Start-up packages for new faculty members are increasingly common in higher education these days. Much less common is reinvestment by colleges and universities in their more senior faculty members. Thanks to an innovative endowment from an alumnus and a bold proposal by a faculty member, the Case School of Engineering seeks to buck this trend. The potential result for Case could be a whole new academic and research enterprise in robot intelligence.
The endowment is the result of a $2 million gift from Robert J. Herbold, a Case alumnus and former university trustee. Herbold, an Ohio native who received a B.S. in math from the University of Cincinnati as well as an M.S. in math and Ph.D. in computer science from Case, has held senior-level positions with Procter & Gamble and Microsoft. Now retired from Microsoft, the Seattle resident is managing director of Herbold Group LLC, a consulting business focused on profitability.
“The purpose of this gift is to recognize senior faculty members who have a track record of success in engineering research and education, but want to take on some new challenges,” Herbold says. “Specifically, it seeks to support individuals who want to redirect or reenergize their research efforts, start a new interdisciplinary research program or take on special projects, such as writing a book and other scholarly activities.”
Case’s first Herbold Fellow fits the bill. Wyatt Newman, professor of electrical engineering and computer science, has spent 18 years at the university. But Newman, who already has nine U.S. patents to his credit, has even bigger plans for the future: He plans to apply principles of neuroscience to his existing expertise in robot control.
It’s an area where Newman sees a market need as well as scholarly potential.
“The dominant robot customer over the past two decades has been the automotive industry, but that market is effectively saturated” Newman said. “The next – and much larger – robot market deals with things like batch manufacturing and domestic services. And we’re going to need much smarter robots for that.”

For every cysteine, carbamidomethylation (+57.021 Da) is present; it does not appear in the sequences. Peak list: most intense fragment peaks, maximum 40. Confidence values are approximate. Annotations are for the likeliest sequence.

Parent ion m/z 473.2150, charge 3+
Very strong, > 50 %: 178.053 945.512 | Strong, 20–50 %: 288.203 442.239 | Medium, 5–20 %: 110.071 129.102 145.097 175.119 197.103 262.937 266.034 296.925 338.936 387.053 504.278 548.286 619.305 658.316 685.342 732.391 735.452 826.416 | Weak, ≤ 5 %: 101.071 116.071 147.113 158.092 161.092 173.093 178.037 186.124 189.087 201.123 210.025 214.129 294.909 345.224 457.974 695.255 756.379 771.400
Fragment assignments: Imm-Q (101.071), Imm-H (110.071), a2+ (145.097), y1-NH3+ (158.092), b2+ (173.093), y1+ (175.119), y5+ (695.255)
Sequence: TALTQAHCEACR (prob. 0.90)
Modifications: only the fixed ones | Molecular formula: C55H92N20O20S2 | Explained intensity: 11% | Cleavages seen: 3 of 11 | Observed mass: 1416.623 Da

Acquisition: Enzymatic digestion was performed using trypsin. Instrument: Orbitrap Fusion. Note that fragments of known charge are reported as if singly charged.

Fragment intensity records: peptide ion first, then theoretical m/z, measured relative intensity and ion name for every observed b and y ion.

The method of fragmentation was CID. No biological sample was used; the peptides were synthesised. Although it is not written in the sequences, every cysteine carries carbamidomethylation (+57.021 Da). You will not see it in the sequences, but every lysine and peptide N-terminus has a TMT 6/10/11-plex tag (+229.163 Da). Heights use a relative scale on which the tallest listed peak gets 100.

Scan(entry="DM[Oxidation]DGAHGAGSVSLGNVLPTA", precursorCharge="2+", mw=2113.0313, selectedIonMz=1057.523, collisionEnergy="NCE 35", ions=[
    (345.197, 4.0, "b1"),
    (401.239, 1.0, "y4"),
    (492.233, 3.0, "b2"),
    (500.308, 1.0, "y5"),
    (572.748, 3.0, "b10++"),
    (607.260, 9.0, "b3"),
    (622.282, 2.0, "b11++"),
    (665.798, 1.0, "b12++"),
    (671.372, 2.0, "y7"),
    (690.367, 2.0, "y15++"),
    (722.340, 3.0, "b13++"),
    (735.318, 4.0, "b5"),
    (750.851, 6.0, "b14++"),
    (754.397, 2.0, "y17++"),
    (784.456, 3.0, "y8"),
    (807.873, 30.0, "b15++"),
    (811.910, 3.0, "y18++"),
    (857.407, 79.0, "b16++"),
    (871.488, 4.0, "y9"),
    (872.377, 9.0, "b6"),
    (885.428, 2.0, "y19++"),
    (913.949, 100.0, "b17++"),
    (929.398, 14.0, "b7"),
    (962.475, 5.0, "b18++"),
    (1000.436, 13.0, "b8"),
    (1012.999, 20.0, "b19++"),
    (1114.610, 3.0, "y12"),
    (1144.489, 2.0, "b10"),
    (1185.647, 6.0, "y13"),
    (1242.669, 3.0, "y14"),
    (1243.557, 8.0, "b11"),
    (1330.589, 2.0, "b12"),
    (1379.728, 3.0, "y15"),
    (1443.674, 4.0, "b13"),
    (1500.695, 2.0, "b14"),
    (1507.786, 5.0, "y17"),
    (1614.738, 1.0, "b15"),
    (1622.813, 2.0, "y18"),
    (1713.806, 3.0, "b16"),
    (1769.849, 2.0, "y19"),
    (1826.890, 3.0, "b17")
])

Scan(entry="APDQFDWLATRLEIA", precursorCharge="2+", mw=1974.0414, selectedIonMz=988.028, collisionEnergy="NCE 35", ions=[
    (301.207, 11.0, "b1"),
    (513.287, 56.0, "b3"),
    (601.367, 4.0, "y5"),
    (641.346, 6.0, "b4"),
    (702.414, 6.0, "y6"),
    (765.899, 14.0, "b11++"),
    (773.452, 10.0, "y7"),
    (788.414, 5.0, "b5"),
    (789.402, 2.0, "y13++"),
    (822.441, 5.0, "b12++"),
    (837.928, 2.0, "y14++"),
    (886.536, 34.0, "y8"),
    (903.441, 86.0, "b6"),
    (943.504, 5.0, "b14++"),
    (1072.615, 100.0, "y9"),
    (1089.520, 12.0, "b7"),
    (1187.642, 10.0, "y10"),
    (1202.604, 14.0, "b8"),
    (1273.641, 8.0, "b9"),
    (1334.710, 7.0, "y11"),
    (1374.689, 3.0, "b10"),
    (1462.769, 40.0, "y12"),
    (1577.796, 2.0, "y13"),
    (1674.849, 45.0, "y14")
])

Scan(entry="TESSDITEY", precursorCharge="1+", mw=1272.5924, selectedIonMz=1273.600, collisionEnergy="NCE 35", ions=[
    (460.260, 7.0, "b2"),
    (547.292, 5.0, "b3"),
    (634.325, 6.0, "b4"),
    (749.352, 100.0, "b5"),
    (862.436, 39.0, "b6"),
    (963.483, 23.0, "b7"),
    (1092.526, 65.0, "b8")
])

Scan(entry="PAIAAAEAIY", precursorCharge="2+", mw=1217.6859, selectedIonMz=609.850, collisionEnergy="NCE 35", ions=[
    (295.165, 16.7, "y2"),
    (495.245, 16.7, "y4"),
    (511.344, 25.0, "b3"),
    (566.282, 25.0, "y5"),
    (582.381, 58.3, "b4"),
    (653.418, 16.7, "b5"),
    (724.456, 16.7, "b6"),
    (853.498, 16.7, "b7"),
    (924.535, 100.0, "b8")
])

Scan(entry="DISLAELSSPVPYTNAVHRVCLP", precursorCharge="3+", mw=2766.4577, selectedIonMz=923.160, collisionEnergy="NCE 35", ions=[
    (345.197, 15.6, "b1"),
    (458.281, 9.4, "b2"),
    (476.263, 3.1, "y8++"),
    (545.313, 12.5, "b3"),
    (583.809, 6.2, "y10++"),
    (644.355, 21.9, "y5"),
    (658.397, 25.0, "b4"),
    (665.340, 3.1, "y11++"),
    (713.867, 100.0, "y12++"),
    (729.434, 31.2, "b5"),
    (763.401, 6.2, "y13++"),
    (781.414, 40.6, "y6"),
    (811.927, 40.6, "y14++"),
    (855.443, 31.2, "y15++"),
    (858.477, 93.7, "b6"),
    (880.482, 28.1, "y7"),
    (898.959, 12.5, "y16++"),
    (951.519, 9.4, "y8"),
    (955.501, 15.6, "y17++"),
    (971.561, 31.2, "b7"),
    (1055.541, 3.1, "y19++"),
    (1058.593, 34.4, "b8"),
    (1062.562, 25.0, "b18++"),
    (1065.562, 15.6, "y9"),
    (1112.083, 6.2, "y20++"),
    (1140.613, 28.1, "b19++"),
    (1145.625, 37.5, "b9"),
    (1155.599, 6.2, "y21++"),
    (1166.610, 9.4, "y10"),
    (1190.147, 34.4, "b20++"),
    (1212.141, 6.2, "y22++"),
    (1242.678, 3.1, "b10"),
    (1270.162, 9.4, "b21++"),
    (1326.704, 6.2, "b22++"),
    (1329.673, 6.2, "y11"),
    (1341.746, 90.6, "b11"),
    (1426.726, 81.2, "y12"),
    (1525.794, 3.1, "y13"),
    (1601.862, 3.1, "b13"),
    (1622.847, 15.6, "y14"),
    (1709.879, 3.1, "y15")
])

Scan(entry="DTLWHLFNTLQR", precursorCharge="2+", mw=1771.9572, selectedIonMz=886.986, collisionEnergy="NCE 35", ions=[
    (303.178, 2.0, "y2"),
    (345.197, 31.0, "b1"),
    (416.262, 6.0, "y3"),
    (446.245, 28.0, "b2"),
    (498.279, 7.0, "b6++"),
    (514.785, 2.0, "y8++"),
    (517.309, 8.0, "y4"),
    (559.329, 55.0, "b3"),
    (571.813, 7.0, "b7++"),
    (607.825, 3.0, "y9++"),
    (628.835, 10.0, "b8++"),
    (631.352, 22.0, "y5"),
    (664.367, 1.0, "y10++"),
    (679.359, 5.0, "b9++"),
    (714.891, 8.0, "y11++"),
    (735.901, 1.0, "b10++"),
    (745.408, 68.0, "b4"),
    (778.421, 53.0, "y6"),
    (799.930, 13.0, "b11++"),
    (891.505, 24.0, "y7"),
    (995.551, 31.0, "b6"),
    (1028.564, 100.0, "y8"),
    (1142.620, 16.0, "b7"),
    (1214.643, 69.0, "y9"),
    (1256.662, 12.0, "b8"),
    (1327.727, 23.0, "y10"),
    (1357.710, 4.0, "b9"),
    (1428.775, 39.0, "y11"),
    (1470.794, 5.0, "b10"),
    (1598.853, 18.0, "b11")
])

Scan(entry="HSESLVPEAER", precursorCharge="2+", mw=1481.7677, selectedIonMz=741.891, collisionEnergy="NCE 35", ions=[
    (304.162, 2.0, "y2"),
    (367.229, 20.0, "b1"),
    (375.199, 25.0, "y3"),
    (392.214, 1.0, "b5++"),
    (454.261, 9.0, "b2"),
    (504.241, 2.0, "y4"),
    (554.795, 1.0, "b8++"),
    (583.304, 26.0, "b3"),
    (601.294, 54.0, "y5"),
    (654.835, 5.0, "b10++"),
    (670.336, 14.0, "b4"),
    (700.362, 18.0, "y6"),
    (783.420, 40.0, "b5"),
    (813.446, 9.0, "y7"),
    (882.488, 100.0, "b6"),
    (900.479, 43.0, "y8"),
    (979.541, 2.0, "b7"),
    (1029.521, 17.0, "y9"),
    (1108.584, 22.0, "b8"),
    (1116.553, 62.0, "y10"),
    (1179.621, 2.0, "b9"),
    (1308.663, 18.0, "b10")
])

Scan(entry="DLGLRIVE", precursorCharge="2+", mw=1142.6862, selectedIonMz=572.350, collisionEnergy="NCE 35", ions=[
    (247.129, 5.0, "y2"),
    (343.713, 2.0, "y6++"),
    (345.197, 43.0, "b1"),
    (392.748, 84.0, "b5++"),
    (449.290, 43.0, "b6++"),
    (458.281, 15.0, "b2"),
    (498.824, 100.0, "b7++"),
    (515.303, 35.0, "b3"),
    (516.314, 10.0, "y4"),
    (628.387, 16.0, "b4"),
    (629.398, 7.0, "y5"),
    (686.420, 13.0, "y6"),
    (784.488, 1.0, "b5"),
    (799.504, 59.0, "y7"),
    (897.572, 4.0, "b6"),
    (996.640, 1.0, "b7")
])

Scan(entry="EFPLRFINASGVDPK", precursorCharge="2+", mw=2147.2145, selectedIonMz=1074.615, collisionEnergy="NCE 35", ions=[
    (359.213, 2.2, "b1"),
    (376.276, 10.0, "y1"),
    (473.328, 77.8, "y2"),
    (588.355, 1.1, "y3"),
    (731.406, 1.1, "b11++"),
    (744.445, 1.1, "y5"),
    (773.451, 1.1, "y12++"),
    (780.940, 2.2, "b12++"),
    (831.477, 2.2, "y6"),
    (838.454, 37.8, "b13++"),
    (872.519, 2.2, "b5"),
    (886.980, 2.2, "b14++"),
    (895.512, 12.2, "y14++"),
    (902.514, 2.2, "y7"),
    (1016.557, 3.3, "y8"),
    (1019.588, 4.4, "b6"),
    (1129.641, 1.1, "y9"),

The Herbold Fellowship will provide Newman with financial resources to work with international leaders in neuroscience and computational intelligence. He also will develop graduate and undergraduate student opportunities in the field and will coach two Case-sponsored FIRST Robotics teams, including one at a Cleveland public high school and one at a local all-girls high school.
According to Robert F. Savinell, dean and George S. Dively Professor of Engineering at Case, it was ideas like this that made Newman’s proposal such a good fit for Herbold’s vision for the fellowship and his own vision for the school.
“Our field historically has not re-invested adequately in its star performers,” Savinell said. “Bob Herbold and I see this as a unique opportunity to invigorate engineering research and education by providing new opportunities to individuals we already know can get the job done.
“Not only does Wyatt Newman have a proven track record in research, his plan opens the pipeline for even more talented students to develop an interest and acumen for engineering.”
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